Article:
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J. Neely Johnson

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Dec 16, 2021

John Neely Johnson (August 2, 1825 – August 31, 1872) was an American lawyer and politician. He was elected as the fourth governor of California from 1856 to 1858, and later appointed justice to the Nevada Supreme Court from 1867 to 1871.[1] As a member of the American Party, Johnson remains one of only three members of a third party to be elected to the California governorship (the others are Frederick Low of the National Union Party and Hiram Johnson of the Progressive Party).

American judge
J. Neely Johnson
4th Governor of California
In office
January 9, 1856  January 8, 1858
Lieutenant Robert M. Anderson
Preceded by John Bigler
Succeeded by John B. Weller
Personal details
Born (1825-08-02)August 2, 1825
Gibson County, Indiana
Died August 31, 1872(1872-08-31) (aged 47)
Salt Lake City, Utah Territory
Political party Whig Party, American Party
Spouse(s) Mary Zabriskie
Children
  • William
  • Bessie
Profession Jurist, lawyer, politician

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Born in rural Gibson County, Indiana, Johnson never attended University; while born to a prominent family, his plans for his studies were foiled by economic effects of the Panic of 1837. He apprenticed a printer before moving to Iowa to work with a lawyer, and was admitted to the Iowa Bar.[2] In July 1849, Johnson left Iowa for the Gold Rush in California, where he briefly employed himself as a gold prospector, and later as a mule train driver. Johnson restarted his law career in Sacramento, California by founding a law practice with Ferris Forman, and was elected as Sacramento City Attorney in 1850.[3] After two years in the City Attorney’s office, Johnson began his political career by running as a Whig in the 1852 election, in which Johnson was elected to the California State Assembly as one of four members representing Sacramento.[4]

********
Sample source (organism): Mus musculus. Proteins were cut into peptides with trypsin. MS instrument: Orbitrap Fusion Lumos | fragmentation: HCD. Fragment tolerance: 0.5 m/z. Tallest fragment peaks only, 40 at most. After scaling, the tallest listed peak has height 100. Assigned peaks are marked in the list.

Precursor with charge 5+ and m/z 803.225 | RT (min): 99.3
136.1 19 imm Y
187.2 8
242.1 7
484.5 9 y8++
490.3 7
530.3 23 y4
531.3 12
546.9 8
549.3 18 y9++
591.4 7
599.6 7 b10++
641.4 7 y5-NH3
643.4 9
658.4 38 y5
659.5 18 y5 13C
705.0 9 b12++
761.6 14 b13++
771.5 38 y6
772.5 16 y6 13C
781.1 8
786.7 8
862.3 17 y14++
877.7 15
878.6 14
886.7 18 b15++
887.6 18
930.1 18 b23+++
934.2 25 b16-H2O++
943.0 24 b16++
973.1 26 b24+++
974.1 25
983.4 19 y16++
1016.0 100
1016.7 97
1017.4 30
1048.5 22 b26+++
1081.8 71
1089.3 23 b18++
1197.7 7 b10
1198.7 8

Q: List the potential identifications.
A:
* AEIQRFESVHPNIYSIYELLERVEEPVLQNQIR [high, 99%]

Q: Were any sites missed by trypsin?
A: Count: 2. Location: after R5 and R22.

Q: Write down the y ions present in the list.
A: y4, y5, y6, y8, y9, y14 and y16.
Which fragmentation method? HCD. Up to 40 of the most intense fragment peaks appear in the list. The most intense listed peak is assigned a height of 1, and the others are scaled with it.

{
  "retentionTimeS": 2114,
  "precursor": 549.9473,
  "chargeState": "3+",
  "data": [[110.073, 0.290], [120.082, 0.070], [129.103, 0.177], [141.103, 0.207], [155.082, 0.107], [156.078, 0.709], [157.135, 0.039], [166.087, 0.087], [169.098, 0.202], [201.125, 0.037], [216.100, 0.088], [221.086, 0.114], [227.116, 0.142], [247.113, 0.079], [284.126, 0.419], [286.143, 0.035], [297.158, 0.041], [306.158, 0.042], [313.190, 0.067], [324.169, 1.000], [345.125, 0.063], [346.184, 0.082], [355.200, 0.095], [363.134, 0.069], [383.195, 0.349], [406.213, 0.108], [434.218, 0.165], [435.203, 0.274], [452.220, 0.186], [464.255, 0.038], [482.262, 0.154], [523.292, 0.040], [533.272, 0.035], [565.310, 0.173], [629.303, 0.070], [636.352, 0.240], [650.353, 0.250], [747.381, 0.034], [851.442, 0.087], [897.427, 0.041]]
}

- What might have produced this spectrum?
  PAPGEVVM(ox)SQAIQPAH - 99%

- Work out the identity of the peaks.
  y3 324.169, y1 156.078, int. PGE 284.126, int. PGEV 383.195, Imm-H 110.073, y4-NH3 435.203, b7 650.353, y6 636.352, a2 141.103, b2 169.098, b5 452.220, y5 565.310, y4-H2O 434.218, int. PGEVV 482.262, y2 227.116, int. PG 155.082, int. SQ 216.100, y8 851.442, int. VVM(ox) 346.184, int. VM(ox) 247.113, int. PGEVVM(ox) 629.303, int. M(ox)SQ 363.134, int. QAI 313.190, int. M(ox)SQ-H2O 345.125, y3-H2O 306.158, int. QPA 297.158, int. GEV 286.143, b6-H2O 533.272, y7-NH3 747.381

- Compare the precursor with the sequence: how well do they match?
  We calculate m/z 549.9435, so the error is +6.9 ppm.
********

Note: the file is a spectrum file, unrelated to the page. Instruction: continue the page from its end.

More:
During his time in the Assembly, Johnson nearly broke a local editor’s nose after accusing the editor of writing an insulting article about him. The editor aimed a pistol at Johnson, but was tackled by onlookers before he could fire.[5]

In 1854, both the state and federal wings of the Whig Party were on the verge on collapse due to party splits over the Kansas–Nebraska Act. In the wake of this split, Johnson joined the nativist American Party, known popularly as the Know Nothings.

In the 1855 general election, the American Party hoped to capitalize on the disintegration of the Whig party, internal Democratic divisions, and growing anti-immigrant and anti-Catholic sentiment. The party nominated Assemblyman Johnson as its candidate for governor. Johnson ran against incumbent John Bigler, with Johnson securing the governorship by a comfortable margin. Johnson was described as “the most startled man in the state” upon hearing of his election.[5] Along with the governorship, Know Nothings also received considerable gains in the California State Legislature, as well as elections to every other major executive post in the state, including the offices of Lieutenant Governor (Robert M. Anderson), Attorney General (William T. Wallace), Treasurer (Henry Bates), and Controller (George W. Whitman).[6]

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. . . J. Neely Johnson . . .